Following his statements on work permits only being valid for a limited period for those working in other EU countries, Finance minister Eugen Teodorovici posted further explanations on Facebook, where he continued to support the points he made earlier on Tuesday, despite the public outcry that followed. He said that his previous statement had been an emphasis on the need to standardize labor market access and legislation across European countries.
During an event at the Parliament Palace on Tuesday, Teodorovici said that he wants those working abroad to have a single work permit, valid for a limited period of time, then look for work in another country, which he claimed would encourage them to return to their home countries.
“These statements were made in the context of Romania’s acute labor force crisis, and my intention was to propose solutions that could provide support for all, both from an economic and social point of view. I have not, nor will I ever, call into question the four fundamental freedoms of the European Union: the free movement of people, goods, services and capital. But if a problem is not discussed at European level, all the other Member States believe that things are perfect,” said Teodorovici.
Thus, he says, hundreds of thousands of young people left Romania for other states, which has diminished our country’s economic development opportunities.
“What I did was put an emphasis on the need to standardize labor market access legislation and procedures across European countries so that we have equal access conditions for all EU citizens. It is by no means a question of hindrance or a limitation of Romanians’ access to the European space, but rather my desire, as always, to defend and promote the interests of Romanians and Romanian companies,” said the Finance minister.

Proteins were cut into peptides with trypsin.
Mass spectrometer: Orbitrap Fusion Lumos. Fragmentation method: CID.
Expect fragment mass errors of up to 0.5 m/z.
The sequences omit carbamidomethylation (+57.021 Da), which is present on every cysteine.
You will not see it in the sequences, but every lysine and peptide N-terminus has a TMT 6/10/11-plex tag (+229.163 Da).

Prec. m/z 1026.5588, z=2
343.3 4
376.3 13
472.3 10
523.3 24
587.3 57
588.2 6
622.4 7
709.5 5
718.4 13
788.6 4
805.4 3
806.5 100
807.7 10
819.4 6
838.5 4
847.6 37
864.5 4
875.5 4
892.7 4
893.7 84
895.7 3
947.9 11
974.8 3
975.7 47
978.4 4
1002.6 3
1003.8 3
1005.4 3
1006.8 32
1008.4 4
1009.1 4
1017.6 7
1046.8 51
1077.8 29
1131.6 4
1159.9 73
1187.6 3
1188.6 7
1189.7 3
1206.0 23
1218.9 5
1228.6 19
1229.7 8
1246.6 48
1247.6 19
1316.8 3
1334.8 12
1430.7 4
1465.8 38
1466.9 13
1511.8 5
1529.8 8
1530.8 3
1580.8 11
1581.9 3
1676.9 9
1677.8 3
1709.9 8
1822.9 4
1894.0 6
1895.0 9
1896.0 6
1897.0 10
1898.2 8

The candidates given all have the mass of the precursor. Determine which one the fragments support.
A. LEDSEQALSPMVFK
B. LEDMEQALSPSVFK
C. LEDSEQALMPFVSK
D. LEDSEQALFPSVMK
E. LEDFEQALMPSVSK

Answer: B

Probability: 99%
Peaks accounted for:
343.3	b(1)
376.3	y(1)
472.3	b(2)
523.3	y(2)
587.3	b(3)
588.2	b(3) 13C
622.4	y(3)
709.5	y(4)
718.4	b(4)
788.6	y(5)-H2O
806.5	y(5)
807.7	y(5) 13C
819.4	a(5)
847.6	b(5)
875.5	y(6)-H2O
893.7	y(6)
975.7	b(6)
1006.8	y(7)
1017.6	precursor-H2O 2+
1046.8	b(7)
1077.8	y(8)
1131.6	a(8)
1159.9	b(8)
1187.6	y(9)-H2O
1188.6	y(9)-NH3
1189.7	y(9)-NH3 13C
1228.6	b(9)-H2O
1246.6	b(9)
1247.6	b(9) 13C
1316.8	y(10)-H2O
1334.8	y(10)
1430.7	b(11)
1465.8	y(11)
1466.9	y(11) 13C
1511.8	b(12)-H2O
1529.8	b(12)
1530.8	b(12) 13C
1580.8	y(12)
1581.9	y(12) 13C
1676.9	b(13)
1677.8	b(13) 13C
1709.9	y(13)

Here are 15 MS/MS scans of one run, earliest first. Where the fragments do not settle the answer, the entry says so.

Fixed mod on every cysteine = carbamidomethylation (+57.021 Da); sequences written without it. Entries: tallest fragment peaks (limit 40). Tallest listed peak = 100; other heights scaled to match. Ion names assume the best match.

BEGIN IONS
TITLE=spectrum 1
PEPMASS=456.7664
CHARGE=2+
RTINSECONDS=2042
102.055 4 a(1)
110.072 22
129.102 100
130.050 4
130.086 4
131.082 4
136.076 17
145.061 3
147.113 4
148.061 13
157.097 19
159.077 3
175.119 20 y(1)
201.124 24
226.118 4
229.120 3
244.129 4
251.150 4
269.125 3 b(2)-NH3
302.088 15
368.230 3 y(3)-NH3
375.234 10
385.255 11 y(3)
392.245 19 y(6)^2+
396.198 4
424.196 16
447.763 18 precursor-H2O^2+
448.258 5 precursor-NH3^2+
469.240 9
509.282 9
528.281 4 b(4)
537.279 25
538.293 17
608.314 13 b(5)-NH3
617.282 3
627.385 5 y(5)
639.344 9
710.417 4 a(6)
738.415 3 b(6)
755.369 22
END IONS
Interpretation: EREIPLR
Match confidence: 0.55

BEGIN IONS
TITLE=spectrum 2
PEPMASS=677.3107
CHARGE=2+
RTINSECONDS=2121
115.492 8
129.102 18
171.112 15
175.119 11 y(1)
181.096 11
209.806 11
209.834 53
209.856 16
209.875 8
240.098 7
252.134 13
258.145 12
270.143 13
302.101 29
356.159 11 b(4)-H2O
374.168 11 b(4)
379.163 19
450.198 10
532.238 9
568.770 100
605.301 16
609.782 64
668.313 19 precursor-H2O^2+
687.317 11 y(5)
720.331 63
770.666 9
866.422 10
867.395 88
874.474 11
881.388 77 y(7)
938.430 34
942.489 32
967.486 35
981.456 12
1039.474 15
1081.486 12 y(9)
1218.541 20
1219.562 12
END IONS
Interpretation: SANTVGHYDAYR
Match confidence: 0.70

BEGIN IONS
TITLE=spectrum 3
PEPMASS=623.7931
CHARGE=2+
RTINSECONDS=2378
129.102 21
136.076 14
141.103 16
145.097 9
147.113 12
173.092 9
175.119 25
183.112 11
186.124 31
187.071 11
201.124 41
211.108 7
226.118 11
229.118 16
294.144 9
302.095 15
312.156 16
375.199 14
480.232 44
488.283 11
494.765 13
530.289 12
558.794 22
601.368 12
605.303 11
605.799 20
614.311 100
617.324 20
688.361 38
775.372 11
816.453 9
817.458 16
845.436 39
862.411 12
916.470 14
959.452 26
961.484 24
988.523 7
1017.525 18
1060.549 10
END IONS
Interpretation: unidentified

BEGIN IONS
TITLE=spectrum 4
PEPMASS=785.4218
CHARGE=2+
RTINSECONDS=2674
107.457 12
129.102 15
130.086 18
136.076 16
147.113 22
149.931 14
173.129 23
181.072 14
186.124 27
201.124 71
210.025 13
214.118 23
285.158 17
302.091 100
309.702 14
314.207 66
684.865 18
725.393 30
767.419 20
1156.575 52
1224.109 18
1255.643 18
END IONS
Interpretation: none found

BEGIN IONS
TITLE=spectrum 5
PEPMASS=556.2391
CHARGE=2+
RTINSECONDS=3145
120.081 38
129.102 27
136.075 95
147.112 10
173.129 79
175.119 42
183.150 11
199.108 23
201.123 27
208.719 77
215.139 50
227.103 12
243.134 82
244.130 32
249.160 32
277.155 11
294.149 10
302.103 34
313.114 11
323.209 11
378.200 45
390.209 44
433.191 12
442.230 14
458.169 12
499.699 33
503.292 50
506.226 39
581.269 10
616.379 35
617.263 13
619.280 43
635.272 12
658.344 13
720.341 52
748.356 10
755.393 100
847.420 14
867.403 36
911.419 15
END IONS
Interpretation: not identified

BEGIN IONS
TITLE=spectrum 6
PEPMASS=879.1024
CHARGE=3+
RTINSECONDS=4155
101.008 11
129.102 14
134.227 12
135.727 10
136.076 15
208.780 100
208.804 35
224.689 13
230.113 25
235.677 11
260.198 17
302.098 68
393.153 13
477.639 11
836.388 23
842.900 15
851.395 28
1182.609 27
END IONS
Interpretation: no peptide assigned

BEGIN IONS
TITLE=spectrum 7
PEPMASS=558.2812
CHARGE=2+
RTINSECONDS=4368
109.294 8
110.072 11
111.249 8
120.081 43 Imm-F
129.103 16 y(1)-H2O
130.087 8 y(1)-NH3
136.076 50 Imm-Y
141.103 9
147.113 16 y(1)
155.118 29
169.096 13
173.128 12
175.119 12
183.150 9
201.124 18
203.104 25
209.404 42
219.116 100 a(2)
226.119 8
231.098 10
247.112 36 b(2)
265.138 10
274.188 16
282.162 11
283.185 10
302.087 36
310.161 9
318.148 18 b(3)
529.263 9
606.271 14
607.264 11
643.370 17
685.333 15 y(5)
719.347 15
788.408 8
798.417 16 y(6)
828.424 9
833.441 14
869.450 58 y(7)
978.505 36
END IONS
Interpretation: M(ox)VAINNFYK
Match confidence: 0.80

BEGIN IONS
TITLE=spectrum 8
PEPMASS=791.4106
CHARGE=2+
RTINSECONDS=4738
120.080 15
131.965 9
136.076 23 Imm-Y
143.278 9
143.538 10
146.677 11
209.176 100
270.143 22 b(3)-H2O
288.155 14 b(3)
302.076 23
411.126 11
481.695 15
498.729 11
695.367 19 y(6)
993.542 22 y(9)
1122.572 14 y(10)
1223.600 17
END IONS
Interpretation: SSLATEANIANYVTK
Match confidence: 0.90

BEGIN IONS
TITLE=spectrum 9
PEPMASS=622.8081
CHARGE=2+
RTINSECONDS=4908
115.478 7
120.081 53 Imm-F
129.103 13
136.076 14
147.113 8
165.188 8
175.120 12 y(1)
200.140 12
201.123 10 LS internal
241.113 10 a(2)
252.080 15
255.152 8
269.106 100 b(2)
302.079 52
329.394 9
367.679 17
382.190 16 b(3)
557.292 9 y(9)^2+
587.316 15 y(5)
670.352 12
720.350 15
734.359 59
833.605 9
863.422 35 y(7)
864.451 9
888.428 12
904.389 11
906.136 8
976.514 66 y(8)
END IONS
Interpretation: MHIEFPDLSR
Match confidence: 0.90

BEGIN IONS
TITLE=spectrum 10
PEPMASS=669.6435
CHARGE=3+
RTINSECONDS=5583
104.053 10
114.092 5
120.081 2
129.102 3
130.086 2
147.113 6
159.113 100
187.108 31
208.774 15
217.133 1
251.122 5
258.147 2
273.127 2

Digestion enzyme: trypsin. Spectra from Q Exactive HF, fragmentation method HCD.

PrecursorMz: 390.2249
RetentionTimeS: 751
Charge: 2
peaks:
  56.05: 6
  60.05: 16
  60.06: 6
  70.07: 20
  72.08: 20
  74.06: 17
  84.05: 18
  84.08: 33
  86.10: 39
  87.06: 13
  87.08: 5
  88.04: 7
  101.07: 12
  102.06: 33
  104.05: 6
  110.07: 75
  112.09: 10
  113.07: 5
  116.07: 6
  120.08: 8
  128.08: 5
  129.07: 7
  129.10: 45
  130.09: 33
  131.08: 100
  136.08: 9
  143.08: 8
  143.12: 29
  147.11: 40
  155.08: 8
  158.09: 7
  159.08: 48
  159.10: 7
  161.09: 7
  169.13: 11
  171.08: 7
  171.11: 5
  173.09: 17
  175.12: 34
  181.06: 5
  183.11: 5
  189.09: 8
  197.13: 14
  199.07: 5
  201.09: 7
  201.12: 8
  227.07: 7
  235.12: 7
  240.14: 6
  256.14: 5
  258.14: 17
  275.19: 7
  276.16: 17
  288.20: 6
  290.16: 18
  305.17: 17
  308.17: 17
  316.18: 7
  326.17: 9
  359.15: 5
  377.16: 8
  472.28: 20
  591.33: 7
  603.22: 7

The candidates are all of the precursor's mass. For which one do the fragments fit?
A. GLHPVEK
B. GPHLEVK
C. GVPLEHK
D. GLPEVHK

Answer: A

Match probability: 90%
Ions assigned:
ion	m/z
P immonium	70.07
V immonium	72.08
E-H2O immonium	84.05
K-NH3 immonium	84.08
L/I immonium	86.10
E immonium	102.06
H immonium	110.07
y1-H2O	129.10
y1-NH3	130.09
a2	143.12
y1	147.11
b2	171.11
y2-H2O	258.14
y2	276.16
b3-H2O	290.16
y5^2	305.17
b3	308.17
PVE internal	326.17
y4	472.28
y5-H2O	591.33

”As I have already said on other occasions at meetings with my European counterparts in the context of discussing options for promoting European unemployment schemes, such a measure should not only take into account the problems faced by some Member States, especially those that are economically developed, to the detriment of the others.
In Central and Eastern Europe, for example, unemployment did not even reach alarming rates during the crisis, and the main problem has been labor migration, especially skilled labor moving towards more prosperous states in the Western Europe. This phenomenon leads to major labor market imbalances, which affect the growth potential and slow convergence in the European Union.
Therefore, a potential macroeconomic stabilization function should take into account the interests of the countries affected by the labor market shortage and should have as their main objective financial support for actions to encourage the return of the labor force to the countries of origin.”